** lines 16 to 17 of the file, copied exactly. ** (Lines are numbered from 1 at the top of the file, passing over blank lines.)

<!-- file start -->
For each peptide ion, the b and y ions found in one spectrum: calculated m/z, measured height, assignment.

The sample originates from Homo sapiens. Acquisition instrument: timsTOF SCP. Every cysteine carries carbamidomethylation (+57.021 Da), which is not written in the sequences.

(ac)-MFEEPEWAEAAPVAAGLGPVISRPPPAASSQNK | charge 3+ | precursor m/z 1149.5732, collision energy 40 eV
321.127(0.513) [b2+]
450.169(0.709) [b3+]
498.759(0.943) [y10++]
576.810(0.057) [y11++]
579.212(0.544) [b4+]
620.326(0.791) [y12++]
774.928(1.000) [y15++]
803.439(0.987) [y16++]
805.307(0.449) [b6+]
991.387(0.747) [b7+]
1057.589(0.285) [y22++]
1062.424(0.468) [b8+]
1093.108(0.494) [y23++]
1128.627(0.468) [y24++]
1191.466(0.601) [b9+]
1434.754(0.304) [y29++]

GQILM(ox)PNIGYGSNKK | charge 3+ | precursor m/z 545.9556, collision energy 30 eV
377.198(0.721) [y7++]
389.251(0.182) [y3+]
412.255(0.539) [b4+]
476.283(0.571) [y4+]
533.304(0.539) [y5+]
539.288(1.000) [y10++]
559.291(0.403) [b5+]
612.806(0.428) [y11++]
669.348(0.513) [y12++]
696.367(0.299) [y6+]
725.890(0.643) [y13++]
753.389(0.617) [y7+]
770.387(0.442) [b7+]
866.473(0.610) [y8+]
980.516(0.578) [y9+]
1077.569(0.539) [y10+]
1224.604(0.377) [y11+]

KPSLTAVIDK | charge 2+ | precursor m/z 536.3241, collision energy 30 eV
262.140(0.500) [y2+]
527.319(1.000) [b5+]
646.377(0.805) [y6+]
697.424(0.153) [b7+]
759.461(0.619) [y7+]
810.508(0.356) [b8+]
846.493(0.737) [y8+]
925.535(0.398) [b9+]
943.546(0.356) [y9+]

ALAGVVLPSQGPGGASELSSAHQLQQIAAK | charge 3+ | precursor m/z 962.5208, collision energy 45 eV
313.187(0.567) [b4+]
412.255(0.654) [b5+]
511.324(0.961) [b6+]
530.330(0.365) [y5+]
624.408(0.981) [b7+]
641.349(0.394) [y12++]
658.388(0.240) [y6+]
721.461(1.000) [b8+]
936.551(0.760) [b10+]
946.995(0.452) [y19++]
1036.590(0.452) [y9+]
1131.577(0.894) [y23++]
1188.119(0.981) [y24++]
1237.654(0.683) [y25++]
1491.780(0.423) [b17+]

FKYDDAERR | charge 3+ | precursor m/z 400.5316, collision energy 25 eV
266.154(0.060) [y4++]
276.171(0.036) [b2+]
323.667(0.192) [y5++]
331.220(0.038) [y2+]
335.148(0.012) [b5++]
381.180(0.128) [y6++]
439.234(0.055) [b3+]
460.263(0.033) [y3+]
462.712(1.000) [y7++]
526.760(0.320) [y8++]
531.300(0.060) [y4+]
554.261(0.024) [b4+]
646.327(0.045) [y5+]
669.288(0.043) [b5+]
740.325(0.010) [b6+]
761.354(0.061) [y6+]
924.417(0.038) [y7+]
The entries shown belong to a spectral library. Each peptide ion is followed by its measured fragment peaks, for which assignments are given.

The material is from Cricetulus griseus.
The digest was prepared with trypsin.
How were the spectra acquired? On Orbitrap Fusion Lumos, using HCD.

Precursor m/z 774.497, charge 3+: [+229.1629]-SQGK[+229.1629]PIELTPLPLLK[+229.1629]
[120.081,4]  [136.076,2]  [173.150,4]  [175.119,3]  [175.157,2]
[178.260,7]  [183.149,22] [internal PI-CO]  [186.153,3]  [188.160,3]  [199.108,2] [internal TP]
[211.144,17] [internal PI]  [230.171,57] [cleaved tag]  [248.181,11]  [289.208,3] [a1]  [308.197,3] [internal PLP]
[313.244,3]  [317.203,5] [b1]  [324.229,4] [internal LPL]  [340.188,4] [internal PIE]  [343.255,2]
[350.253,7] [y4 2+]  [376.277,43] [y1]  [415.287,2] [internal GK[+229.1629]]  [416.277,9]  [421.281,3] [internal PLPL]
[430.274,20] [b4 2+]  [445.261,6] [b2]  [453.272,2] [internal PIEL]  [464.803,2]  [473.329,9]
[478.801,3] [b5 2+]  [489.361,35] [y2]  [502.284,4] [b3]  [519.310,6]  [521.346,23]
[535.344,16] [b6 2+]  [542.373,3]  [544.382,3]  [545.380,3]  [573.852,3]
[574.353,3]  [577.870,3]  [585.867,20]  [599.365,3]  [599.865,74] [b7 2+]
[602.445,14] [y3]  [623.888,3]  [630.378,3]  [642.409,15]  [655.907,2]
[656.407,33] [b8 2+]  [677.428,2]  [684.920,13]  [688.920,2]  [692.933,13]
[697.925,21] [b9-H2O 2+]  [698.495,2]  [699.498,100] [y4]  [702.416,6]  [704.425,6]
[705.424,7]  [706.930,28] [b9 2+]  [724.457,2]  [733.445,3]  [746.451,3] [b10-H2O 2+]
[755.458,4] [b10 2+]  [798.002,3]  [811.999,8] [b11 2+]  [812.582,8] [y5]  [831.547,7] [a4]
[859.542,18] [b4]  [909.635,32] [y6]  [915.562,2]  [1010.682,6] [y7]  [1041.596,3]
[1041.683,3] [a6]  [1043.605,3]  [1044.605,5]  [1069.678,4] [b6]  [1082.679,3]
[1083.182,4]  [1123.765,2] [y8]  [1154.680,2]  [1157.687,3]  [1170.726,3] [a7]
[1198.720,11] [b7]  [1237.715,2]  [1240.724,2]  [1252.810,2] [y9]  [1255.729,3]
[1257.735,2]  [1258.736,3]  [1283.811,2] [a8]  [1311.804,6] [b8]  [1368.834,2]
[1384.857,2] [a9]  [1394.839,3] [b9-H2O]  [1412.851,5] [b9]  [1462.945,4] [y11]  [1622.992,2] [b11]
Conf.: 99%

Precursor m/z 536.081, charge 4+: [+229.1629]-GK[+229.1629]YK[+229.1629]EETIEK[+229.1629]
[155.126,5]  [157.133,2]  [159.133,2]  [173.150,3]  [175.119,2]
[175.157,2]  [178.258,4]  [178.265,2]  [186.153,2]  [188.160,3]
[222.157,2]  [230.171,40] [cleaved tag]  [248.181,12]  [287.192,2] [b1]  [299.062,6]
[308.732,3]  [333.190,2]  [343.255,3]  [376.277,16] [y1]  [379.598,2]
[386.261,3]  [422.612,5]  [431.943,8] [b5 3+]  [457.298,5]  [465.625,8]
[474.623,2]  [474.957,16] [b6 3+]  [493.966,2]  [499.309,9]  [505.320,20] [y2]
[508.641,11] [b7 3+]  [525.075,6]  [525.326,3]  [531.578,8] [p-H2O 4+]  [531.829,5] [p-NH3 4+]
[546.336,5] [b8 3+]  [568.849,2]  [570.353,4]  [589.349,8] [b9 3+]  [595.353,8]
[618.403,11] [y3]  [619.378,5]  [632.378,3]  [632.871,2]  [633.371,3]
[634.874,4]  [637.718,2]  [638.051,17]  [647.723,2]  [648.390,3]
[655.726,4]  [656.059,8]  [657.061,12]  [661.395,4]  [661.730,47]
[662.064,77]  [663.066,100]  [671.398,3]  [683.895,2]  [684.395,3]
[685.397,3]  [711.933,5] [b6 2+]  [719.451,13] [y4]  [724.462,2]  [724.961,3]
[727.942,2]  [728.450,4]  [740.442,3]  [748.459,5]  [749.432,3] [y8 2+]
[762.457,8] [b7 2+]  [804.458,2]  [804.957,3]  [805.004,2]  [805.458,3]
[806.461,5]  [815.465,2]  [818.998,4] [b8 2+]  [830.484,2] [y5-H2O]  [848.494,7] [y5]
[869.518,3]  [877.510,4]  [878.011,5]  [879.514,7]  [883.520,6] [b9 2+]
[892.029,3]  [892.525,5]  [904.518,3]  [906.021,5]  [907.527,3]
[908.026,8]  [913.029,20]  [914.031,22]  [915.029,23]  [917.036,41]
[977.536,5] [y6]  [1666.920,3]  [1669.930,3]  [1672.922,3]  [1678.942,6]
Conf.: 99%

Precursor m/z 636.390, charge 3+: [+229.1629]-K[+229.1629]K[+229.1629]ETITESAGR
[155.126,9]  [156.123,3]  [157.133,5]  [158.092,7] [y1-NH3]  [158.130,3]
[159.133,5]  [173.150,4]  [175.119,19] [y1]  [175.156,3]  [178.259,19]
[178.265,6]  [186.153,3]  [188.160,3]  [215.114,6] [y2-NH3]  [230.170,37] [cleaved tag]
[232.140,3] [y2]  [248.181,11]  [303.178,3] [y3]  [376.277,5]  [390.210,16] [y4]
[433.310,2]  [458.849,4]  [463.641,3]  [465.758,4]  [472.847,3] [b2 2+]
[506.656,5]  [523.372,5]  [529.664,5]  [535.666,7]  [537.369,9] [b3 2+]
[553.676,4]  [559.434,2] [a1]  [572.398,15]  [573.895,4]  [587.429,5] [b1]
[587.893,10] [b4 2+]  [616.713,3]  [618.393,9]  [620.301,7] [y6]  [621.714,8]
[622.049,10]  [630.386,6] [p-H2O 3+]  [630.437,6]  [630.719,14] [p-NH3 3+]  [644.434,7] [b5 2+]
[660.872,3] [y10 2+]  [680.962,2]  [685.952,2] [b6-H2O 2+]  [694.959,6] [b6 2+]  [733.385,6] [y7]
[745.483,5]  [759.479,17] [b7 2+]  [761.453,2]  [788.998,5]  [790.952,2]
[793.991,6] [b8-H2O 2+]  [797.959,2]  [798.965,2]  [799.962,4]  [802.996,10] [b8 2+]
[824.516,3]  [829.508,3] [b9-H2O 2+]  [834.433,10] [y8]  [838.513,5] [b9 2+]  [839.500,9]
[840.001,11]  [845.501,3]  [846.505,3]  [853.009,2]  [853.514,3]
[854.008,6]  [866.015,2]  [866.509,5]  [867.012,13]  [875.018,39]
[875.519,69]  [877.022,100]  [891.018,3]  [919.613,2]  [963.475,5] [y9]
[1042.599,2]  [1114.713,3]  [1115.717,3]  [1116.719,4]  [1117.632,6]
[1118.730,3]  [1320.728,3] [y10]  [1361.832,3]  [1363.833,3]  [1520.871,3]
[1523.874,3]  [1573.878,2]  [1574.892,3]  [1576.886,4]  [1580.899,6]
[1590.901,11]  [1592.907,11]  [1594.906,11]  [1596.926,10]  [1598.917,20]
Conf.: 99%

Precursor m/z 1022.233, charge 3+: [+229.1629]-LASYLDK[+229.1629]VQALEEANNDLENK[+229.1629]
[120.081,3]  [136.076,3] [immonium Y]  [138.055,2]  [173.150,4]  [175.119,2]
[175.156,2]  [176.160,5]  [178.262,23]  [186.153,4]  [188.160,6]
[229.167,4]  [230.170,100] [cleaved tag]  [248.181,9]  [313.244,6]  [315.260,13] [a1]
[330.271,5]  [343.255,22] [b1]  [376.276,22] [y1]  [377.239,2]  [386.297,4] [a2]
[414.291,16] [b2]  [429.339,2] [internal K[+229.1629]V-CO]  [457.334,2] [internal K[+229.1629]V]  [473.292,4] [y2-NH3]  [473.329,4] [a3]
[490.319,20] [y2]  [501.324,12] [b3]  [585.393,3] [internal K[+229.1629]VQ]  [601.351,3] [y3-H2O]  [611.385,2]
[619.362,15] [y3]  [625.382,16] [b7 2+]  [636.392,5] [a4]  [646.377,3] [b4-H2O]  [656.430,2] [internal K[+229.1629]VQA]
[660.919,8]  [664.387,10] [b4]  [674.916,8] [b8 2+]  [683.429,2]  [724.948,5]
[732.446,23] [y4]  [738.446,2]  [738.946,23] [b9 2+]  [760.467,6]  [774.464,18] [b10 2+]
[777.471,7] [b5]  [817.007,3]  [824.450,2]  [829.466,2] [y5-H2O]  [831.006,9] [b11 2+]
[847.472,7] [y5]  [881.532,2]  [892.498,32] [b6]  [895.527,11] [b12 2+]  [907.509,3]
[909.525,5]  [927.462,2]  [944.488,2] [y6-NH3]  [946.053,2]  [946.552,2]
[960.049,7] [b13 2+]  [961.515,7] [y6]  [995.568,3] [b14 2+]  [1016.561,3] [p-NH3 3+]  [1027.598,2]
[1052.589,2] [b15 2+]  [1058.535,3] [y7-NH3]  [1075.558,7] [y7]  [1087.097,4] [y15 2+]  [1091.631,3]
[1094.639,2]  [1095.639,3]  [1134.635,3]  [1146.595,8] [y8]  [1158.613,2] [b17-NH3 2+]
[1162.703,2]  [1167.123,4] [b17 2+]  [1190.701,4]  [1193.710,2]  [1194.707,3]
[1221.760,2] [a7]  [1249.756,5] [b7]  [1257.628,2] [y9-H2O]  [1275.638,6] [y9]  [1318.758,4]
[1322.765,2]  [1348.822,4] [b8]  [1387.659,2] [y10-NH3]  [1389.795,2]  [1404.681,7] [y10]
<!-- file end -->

1093.108(0.494) [y23++]
1128.627(0.468) [y24++]